NEWS: ITC eases the rules on masthead broadcasts

The Independent Television Commission has bowed to industry pressure and partially relaxed the rules on masthead programming.

The Independent Television Commission has bowed to industry pressure and

partially relaxed the rules on masthead programming.

The proposals mean that for the first time magazine publishers will be

able to develop TV versions of their titles.

However, the move received a lukewarm response from the Periodical

Publishers Association. The PPA has campaigned for two years for the

introduction of masthead programming, which up until now has been

regarded by the ITC as a form of sponsorship.

The ITC is to lift its restrictions on all but the ‘core terrestrial

channels’ - ITV, Channel 4 and the forthcoming Channel 5. Publishers

will be able to use their magazines’ names, content, and contributors

for cable, satellite and new digital services.

However, the PPA has vowed to keep up its pressure until the rules are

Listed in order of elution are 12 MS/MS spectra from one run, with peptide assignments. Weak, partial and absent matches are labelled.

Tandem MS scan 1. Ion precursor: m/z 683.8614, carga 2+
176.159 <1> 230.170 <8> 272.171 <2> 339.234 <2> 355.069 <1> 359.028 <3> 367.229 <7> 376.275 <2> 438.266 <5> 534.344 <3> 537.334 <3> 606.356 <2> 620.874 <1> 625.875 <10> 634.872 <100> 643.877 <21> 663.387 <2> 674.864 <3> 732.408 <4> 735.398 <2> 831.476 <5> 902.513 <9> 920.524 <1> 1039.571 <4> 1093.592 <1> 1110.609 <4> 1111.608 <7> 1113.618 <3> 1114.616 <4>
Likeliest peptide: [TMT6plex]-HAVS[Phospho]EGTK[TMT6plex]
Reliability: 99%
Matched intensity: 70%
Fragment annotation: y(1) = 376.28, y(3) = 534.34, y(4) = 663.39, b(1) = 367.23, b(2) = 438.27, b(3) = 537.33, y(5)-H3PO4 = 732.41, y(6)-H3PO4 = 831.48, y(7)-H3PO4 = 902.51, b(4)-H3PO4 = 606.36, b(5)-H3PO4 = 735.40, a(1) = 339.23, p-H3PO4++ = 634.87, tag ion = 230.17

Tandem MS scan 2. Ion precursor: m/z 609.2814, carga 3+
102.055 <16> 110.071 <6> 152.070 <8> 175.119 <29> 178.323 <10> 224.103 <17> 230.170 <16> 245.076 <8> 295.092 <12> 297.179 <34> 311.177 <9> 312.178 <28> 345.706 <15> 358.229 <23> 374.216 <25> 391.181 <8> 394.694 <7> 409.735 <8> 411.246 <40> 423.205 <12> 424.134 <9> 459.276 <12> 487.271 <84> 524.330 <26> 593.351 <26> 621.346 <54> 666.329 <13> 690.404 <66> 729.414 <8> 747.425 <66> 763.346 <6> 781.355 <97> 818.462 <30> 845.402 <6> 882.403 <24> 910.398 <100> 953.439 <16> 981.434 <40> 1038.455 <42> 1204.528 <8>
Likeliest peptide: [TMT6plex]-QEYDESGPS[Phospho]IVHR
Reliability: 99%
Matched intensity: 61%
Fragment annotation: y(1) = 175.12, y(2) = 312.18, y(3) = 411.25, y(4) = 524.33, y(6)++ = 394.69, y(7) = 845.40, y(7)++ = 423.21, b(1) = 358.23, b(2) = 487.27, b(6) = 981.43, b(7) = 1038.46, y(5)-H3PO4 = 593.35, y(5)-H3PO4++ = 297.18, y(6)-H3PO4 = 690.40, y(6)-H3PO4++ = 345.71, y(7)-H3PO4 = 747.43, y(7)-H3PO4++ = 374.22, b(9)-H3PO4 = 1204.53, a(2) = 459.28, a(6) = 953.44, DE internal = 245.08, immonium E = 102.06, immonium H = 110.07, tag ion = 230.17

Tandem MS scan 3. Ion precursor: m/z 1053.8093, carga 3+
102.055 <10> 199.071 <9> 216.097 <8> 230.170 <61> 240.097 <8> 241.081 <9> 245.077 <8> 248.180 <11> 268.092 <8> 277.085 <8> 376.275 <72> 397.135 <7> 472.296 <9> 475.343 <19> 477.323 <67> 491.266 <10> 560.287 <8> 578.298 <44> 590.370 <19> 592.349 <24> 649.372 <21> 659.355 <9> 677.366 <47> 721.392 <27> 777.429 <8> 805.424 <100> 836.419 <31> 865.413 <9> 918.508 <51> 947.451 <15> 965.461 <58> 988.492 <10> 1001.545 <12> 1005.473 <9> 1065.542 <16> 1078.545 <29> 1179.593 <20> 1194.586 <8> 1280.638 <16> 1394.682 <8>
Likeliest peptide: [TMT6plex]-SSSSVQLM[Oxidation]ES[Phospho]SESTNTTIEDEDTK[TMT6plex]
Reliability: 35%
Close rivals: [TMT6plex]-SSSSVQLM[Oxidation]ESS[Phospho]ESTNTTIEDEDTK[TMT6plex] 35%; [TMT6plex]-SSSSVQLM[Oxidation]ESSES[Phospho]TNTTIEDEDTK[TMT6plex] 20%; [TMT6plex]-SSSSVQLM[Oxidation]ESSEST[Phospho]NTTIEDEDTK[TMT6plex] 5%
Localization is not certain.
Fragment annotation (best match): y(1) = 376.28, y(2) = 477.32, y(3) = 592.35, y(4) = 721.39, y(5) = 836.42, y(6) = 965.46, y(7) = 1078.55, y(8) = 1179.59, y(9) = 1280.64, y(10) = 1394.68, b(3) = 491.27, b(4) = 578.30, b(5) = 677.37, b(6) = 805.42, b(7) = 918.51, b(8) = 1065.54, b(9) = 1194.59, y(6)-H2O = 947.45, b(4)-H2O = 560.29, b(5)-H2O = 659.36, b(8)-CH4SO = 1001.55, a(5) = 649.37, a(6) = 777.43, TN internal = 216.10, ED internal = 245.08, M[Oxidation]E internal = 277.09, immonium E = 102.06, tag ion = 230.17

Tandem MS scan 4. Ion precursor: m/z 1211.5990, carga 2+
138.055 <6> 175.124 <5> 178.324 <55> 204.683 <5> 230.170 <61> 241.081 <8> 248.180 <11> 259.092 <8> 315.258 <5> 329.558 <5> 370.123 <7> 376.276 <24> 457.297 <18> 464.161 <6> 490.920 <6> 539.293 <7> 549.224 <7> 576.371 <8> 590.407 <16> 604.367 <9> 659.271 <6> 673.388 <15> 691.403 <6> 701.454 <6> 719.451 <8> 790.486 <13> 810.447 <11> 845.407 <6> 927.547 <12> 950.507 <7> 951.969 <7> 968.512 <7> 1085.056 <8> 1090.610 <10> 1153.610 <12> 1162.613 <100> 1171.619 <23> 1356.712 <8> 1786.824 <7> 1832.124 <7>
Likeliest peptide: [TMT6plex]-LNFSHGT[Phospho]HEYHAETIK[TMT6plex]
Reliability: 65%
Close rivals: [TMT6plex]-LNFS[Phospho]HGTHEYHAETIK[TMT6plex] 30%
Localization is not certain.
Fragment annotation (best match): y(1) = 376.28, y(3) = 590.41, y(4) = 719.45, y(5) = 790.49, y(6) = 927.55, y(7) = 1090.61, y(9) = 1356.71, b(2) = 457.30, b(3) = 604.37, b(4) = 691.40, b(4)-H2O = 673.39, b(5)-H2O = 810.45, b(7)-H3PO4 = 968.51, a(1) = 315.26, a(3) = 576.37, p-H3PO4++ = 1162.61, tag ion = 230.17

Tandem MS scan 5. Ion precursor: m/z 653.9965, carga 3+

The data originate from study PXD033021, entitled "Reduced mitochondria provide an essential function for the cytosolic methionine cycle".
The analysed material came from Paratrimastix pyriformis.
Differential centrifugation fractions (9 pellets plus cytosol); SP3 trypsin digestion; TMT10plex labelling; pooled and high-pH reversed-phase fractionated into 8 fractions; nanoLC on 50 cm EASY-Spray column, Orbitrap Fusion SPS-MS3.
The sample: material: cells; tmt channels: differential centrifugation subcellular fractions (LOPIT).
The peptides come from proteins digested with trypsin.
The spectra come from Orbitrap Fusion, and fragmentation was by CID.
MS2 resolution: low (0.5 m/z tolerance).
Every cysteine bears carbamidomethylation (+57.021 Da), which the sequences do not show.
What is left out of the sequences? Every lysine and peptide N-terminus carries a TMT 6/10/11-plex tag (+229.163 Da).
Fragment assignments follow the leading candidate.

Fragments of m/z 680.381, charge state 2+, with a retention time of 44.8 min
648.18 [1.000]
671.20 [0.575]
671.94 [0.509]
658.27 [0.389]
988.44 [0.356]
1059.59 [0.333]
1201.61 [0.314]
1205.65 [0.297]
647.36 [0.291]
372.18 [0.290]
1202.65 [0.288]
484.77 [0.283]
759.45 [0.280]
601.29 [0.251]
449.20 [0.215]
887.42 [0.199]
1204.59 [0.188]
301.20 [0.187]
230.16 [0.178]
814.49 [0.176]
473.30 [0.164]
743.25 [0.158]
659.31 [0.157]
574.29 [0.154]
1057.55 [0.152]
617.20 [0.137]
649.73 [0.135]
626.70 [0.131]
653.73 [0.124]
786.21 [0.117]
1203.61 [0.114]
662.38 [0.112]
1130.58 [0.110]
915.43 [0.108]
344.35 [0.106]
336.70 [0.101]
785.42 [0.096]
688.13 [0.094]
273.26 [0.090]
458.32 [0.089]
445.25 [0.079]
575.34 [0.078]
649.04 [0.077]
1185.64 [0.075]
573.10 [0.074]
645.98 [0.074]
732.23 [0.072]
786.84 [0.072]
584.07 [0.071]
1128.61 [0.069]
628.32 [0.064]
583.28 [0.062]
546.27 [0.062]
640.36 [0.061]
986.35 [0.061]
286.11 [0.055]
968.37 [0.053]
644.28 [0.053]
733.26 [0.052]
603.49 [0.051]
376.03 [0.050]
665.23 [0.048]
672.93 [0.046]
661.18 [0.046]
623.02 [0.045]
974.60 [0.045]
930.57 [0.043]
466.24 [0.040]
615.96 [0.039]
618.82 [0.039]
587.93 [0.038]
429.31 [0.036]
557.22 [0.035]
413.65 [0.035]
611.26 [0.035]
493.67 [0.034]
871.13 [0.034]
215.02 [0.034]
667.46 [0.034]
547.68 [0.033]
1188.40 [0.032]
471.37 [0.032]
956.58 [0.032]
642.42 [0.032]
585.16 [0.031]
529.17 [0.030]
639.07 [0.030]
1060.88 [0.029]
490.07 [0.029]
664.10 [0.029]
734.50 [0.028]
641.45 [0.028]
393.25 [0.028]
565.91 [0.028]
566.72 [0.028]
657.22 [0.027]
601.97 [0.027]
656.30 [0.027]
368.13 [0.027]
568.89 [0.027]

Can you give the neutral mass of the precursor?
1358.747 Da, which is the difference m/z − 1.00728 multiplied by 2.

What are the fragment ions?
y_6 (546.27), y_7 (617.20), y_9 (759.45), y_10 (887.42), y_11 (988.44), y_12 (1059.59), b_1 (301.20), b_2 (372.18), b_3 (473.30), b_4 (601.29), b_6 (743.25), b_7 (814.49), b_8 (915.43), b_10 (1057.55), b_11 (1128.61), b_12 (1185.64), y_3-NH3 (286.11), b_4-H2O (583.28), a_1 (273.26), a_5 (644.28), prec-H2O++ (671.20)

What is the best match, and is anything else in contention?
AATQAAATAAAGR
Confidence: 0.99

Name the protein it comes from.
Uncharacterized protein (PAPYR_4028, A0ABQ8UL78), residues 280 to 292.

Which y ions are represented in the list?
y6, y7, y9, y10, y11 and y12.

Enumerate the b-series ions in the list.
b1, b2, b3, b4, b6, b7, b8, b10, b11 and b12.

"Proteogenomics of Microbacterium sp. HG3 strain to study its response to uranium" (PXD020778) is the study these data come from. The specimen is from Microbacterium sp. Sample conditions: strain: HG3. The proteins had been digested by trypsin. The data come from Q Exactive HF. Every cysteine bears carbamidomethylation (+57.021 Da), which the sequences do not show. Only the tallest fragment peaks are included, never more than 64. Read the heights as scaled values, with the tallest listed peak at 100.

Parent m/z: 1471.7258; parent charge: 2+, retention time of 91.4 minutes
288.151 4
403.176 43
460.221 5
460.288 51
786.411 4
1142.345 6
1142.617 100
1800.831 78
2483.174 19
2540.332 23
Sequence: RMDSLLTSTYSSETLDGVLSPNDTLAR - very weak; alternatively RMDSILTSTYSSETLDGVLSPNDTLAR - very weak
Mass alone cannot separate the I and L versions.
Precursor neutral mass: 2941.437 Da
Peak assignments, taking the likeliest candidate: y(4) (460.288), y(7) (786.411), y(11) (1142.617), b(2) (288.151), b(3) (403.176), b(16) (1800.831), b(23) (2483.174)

fully relaxed and it intends to lobby political parties at their autumn


Ian Locks, managing director of the PPA, said: ‘This is hip, hip, rather

than hip, hip, hooray. Obviously, we’re very pleased that the ITC has

acknowledged the existence of masthead programming as a separate genre.

But the exclusion of core terrestrial channels is a big disappointment.’

Locks said the new rules were unlikely to encourage mainstream titles to

move into masthead programming because of satellite and cable TV’s

limited audiences.

But Terry Mansfield, managing director of the National Magazine Company,

said: ‘Some of our publications offer great potential for masthead

programmes. Our flagship titles - Good Housekeeping and Cosmopolitan -

would seem the most appropriate place to start.’

NatMags was linked with Granada Sky Broadcasting this summer when it

emerged that the two companies had held discussions about Good

Housekeeping lending its name to the home interest channel, Granada Good

Life, which launches next week (Campaign, 28 June).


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